All young people should feel like they belong — that they are welcome and recognized as human beings with strengths, potential and aspirations. Yet, this isn’t a given for young people of color, whose culture, history and accomplishments are often absent or unrecognized by the people and places shaping their everyday lives.
This post explores what it would look like to advance racial equity in ways that would create places to live, work and play where every young person feels both welcome and included.
Culture, belonging and inclusion can directly affect outcomes for young people, research indicates. Inspired by the work of scholar john a. powell and the Othering & Belonging Institute at UC Berkeley, the Annie E. Casey Foundation brought young people of color together with elders, thought leaders and youth movement organizers to define what it takes to create a truly inclusive environment for young people.
“We learned that creating belonging doesn’t just happen,” says Leslie Boissiere, the Foundation’s vice president of External Affairs. “It requires carefully considering the experiences that young people have and recognizing the unique value of these experiences. It’s also about ensuring that young people see themselves reflected in a place or a situation and actively listening to what they have to say to continually reinforce that they matter and that this environment is designed to support them and help them thrive.”
A leading scholar on race equity and the director of the Othering & Belonging Institute, powell has described the root of racial, ethnic and religious conflict exploding across the globe as a problem of “othering.” He defines othering as entrenched systems of thought and behavior that underpin pervasive and perpetual disparities. To counter these tactics, powell writes, we must identify and advocate for inclusive places and new narratives that promote belonging.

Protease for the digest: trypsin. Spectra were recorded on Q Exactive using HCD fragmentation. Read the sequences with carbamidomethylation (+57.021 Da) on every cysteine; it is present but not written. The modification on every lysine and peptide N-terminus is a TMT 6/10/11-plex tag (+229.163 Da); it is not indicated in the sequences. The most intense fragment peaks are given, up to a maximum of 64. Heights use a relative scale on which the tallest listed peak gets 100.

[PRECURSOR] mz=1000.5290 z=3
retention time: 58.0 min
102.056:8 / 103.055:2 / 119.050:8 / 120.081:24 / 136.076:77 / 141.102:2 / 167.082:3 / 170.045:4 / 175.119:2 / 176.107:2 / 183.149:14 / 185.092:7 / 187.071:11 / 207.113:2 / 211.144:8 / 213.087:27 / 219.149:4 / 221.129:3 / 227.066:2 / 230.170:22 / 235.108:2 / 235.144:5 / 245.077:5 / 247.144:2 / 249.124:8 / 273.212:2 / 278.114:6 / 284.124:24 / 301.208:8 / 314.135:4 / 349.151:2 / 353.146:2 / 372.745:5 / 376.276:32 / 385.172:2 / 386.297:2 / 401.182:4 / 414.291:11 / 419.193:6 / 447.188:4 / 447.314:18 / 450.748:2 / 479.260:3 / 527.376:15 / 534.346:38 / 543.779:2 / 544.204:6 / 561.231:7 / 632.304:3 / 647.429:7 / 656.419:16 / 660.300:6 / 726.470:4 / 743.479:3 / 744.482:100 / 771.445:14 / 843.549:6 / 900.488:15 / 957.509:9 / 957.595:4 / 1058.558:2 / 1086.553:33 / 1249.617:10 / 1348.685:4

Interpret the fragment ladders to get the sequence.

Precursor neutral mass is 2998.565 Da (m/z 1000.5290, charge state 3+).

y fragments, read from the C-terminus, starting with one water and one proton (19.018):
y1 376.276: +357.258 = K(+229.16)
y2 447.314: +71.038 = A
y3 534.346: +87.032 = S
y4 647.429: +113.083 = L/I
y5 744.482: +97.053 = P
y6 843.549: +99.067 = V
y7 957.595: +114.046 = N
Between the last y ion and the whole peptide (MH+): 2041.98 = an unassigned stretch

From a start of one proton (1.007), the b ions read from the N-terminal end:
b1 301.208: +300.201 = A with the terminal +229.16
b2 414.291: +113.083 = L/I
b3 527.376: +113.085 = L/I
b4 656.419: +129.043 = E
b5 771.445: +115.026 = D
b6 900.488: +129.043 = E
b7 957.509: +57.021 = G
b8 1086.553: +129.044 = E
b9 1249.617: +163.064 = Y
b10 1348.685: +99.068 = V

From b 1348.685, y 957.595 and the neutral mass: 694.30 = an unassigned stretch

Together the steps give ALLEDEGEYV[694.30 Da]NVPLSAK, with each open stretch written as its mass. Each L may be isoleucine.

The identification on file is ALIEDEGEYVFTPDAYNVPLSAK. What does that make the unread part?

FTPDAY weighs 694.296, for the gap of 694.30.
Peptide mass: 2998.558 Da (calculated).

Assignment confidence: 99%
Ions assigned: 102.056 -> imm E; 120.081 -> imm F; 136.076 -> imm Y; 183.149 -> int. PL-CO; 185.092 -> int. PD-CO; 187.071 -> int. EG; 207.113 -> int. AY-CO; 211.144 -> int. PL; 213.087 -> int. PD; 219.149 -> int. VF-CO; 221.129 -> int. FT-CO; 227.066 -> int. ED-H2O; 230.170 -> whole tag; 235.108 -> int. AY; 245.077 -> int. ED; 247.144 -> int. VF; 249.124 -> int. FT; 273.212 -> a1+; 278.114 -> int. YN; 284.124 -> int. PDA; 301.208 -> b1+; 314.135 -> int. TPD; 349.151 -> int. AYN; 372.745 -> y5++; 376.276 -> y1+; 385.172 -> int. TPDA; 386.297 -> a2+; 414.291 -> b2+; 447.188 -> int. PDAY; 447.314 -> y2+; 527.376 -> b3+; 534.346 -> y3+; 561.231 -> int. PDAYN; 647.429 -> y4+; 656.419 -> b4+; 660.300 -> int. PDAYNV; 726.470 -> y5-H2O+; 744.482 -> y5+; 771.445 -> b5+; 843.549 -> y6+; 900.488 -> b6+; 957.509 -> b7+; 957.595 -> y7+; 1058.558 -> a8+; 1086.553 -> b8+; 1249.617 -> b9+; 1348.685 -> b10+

Such moves are critical for healthy development, according to research. Young people are adaptable to learning and innovation, but the effects of toxic exposures — including structural racism and discrimination — can cause lasting harm to confidence and positive identity development. The interplay between biology and the environment makes it imperative that the systems responsible for guiding young people into adulthood send an unequivocally supportive message.
Key Components of Belonging
The partners that the Foundation brought together identified seven concrete ways to let young people know they belong:
- Making first impressions meaningful. When young people enter a place or a situation, they should be actively greeted with ceremonies and words that both acknowledge them and engage them fully and authentically.
- Being seen. Indigenous youth told the Foundation that they feel invisible and want to be seen for who they are. Black youth felt seen—but in a negative way—and expressed a desire for this to change.
- Being affirmed. Young people of color have their identities affirmed when they learn about the contributions, power and resiliency of their people.
- Valuing culture. Culture helps Black and indigenous youth see themselves in a positive, racism-free frame.
- Being heard. Young people need time and attention paid to their stories, questions, ideas and ways of expressing themselves. What they have to say is of value.
- Having a sense of agency. Feeling able to control your individual trajectory and create change in your environment is deeply connected to positive youth development.
- Focusing on well-being. Organizations and institutions should hold themselves accountable by tracking well-being measures in belonging, thriving and flourishing. Assessments should capture data on a young person’s connection to land, nature, community and culture.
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